3D Printing Clears Path to Production for DustRam
When Jack King invented the DustRam, he didn’t know he’d end up here.
Jack King holds a chipping hammer equipped with the original DustRam, made from machined aluminum and tool steel. Obtaining this metal version of the product used to take up to five months. Now, the four nylon parts that make up the plastic version can be 3D printed using Multi Jet Fusion, postprocessed and assembled in less than 24 hours.
But developing the DustRam took King on an unexpected journey. Inventing the device also meant figuring out how to have it manufactured. His original design made from aluminum and tool steel was contracted out for machining, TIG welding, heat treat and wire EDM. But when the question arose of making a lighter, cheaper version out of plastic, purchasing the necessary mold tooling proved cost-prohibitive.
The plastic version of the DustRam eventually came to be 3D printed, a cost-effective way of making this product in small batches. But selecting 3D printing for this work didn’t just give King a method of manufacturing the device; as he told me in a 2017 interview, “I’m my own manufacturer now.” Purchasing a 3D printer was a turning point; King was no longer just the developer (and user) of this product, but the manufacturer as well.
DustRam LLC recently reached another turning point, as its product portfolio has grown to encompass a complete system of equipment for flooring removal. To keep up with demand, production has moved from an FDM system to the HP 4200 Multi Jet Fusion (MJF) platform. This move is enabling the company to not just continue making its own products even as sales and range of these products expand, but to now also manufacture other parts for customers beyond Arizona Home Floors.
Polymer 3D Printing Replaces Machined Metal
The DustRam is part of a larger package of accessories and systems for “dust-free” flooring removal. Arizona Home Floors uses this equipment itself, but also sells the package to qualified flooring contractors across the United States. The full system consists of more than 250 components, including accessories for chipping hammers and grinders as well as a proprietary vacuum system.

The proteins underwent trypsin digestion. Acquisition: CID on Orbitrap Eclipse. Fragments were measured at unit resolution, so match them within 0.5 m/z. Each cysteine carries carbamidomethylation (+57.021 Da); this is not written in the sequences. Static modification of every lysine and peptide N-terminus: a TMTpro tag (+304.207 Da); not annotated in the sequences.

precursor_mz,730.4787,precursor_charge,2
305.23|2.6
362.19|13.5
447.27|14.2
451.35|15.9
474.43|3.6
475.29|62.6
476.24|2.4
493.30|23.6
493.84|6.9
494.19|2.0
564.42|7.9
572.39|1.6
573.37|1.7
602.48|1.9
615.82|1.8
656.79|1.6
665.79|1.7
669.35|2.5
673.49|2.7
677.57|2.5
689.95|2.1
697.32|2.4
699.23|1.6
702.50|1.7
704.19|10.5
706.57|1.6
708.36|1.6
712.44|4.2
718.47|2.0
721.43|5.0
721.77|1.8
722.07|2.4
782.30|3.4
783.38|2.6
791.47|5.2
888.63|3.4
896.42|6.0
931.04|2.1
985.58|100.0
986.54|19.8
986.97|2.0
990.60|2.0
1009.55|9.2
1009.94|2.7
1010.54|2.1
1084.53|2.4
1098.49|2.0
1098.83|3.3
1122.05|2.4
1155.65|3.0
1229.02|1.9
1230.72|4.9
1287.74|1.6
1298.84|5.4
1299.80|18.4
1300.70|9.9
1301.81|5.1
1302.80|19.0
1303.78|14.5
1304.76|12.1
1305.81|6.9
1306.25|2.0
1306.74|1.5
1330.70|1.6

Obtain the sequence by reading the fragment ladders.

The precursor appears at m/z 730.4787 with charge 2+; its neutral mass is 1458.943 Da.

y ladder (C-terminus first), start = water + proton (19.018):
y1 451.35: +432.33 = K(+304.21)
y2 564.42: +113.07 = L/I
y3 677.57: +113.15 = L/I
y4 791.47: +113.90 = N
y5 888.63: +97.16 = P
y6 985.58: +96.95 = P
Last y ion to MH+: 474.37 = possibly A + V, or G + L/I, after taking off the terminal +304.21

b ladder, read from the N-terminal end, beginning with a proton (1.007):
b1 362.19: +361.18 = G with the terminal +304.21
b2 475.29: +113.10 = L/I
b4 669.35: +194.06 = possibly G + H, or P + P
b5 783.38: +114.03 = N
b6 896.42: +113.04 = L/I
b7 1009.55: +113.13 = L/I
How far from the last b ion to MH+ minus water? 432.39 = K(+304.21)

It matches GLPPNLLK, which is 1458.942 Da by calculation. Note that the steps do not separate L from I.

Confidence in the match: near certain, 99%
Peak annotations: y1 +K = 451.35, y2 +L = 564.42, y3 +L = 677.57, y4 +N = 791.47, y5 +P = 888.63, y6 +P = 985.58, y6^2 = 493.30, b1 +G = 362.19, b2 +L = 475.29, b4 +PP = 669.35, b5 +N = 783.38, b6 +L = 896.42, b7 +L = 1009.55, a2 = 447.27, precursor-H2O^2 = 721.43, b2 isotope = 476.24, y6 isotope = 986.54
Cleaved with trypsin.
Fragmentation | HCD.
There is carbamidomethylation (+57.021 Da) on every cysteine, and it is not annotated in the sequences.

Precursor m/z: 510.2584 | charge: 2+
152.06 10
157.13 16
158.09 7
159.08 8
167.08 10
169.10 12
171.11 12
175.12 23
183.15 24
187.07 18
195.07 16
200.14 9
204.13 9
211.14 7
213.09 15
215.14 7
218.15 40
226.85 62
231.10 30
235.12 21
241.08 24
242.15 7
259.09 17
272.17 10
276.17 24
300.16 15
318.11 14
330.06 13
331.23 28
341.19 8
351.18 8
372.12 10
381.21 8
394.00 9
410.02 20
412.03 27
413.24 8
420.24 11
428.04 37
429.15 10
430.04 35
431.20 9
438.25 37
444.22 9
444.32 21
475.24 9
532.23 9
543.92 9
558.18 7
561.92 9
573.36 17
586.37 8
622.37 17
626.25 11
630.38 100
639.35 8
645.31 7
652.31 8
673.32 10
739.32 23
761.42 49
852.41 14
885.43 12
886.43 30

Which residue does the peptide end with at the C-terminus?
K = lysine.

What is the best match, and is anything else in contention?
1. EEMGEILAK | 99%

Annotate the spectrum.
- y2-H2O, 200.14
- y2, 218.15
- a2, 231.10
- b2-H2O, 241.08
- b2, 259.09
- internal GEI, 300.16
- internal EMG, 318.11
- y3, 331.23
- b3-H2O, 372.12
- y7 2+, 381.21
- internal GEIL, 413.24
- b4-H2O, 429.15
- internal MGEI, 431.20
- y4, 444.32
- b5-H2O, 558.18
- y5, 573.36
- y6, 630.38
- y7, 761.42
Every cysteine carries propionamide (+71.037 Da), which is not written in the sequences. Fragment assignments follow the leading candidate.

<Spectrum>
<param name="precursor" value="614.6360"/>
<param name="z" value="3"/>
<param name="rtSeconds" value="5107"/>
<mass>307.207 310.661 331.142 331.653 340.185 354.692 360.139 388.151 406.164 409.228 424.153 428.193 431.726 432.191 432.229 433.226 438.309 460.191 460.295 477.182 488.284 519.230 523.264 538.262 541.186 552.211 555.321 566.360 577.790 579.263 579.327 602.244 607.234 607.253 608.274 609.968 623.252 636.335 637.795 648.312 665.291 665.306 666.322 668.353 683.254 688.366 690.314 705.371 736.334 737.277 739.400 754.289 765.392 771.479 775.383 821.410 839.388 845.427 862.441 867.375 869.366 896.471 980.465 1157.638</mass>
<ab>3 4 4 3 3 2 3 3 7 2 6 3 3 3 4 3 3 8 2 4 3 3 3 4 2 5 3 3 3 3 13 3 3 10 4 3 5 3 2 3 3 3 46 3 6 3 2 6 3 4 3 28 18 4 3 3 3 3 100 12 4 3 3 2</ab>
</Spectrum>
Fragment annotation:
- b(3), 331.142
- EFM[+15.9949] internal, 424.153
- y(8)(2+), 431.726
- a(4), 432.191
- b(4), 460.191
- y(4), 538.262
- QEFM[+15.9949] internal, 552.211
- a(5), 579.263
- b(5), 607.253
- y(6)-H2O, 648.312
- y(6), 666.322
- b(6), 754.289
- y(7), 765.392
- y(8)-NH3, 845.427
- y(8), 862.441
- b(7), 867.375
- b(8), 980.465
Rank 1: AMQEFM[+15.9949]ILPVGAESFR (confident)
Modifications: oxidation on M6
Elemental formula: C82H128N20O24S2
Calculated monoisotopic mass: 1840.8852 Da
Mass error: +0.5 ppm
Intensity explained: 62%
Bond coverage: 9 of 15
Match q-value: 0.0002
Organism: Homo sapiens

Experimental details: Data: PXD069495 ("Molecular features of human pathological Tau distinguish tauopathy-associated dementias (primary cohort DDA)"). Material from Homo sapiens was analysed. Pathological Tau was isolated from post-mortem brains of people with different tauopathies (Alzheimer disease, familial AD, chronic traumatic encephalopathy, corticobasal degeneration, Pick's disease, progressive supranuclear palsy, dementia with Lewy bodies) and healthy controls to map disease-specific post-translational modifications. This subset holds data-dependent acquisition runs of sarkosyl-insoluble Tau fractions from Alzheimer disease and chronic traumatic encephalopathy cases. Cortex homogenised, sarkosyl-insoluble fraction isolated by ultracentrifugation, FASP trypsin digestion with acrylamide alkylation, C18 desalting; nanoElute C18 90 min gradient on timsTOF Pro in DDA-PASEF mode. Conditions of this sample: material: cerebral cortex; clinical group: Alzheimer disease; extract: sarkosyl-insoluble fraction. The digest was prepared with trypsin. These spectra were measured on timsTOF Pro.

3D printing initially provided a way to avoid injection molding on the DustRam, the namesake accessory, originally constructed from machined aluminum and tool steel. After a 3D printed nylon prototype easily survived months of use, however, 3D printing became the production method for a lightweight version of the device. Today the nylon DustRam and about 60 other parts for the dust-free system are 3D printed in nylon PA12 on the HP 4200 Multi Jet Fusion system, in addition to 30 or so assembly fixtures and other tooling.
When the DustRam was manufactured out of aluminum and tool steel, it could take up to four months to receive the finished product. Injection molding was never a real option for this product, either, because of the mix and low volume of parts required.
“You can’t do that with an injection mold, and it costs a lot to try it at all.”
“It’s bad enough when you have to get an injection mold just to build a single part,” he says. “Plus, we’re constantly tweaking the parts and doing things on the fly. You can’t do that with an injection mold, and it costs a lot to try it at all.”
The dust-free system now includes just a few non-3D-printed, machined aluminum parts. “Those are the parts that absolutely have to be metal,” King says. “Most of my parts don’t have to be. They can be nylon.”
A different view of a Bosch chipping hammer equipped with the DustRam, ExoRam and SkiRam, all products built primarily from 3D printed nylon parts. Metal is only used where necessary. The DustRam tools won third place in AMUG’s 2019 Technical Contest, Advanced Concepts category.